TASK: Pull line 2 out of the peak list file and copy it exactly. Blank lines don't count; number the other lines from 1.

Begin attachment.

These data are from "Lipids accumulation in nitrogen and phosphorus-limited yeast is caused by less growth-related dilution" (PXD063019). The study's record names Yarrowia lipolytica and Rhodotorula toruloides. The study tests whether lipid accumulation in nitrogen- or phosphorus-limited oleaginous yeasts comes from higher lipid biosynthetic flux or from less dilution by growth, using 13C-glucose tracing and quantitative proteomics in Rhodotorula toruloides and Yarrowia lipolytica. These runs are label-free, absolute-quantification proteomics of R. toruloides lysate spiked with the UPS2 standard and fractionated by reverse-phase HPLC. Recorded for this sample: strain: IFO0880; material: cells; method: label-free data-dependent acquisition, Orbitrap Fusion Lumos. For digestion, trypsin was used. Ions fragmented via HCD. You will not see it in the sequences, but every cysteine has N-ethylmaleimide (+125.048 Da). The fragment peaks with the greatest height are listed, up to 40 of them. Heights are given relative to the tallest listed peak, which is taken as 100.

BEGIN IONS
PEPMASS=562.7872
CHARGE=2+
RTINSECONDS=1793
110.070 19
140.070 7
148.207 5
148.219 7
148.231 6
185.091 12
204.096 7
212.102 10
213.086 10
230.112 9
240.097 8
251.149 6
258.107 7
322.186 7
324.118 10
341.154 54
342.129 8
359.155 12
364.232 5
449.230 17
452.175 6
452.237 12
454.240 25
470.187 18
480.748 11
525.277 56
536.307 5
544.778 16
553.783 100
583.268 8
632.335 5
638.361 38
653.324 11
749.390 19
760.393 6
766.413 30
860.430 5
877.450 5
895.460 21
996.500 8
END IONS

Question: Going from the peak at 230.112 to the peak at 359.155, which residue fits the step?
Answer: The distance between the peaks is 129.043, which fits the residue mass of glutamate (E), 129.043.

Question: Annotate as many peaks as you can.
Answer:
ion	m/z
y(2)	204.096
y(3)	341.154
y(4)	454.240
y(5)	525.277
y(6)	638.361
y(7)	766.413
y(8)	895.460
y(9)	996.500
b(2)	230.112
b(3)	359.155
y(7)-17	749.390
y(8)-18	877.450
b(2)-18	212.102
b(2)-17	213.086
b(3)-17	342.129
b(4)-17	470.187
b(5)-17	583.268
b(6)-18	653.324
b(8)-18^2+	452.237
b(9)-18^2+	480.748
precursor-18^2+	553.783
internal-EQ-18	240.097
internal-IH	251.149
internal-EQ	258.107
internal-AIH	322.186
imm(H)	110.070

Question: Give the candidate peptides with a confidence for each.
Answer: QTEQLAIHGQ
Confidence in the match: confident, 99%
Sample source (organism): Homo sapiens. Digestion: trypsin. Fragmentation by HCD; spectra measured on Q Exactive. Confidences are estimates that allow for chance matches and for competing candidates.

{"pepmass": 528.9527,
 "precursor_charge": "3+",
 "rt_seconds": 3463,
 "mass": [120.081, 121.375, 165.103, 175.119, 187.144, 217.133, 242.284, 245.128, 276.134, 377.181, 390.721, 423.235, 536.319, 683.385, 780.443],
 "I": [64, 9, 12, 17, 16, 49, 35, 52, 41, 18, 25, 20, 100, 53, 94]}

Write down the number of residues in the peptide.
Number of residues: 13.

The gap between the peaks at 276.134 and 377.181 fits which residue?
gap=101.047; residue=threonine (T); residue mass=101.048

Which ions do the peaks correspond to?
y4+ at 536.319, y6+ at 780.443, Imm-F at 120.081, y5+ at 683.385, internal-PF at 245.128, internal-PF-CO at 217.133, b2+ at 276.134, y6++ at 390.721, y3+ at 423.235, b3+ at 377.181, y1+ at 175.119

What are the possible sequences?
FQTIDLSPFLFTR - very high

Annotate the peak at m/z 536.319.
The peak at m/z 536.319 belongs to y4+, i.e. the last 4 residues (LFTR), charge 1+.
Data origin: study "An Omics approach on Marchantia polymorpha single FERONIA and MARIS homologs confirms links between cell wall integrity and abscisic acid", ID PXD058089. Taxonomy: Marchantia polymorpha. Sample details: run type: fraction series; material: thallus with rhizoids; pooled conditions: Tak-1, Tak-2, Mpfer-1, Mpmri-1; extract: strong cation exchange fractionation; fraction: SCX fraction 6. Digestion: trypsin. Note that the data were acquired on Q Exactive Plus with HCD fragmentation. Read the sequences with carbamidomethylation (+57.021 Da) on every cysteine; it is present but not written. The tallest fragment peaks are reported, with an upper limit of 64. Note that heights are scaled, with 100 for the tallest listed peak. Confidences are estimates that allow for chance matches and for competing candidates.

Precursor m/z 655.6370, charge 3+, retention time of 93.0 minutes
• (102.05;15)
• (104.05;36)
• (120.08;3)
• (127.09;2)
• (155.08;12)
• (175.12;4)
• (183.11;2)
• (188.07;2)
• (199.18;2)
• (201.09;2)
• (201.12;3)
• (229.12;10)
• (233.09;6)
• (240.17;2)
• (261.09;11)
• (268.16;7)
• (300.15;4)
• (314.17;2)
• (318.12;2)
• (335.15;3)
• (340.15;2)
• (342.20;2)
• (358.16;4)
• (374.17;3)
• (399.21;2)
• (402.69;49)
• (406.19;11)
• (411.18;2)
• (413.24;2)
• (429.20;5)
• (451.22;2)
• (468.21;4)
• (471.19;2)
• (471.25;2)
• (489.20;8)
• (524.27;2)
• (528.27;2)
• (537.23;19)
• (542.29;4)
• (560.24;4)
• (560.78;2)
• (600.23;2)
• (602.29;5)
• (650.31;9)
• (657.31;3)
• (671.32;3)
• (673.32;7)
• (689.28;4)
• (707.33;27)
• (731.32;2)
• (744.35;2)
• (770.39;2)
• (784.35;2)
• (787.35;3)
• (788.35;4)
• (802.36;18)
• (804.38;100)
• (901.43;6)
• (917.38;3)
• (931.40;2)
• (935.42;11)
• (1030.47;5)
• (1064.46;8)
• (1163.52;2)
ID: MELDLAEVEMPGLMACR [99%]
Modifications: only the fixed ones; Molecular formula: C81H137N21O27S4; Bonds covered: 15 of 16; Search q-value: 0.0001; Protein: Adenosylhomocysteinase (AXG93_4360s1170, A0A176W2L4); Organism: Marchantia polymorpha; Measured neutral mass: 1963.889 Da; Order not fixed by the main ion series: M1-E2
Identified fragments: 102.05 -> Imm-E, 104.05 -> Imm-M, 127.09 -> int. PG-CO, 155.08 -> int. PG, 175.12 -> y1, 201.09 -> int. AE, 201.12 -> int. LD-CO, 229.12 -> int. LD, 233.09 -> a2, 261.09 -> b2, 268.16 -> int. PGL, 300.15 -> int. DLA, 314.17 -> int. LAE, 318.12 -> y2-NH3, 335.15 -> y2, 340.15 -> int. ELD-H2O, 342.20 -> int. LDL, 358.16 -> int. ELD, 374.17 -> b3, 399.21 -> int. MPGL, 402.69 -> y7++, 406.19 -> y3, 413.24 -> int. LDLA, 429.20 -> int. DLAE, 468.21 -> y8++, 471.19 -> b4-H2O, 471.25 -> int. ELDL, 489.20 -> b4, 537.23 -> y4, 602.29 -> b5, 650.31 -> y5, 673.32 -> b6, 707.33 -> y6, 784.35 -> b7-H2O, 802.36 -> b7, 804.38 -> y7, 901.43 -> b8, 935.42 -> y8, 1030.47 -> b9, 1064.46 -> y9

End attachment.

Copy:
BEGIN IONS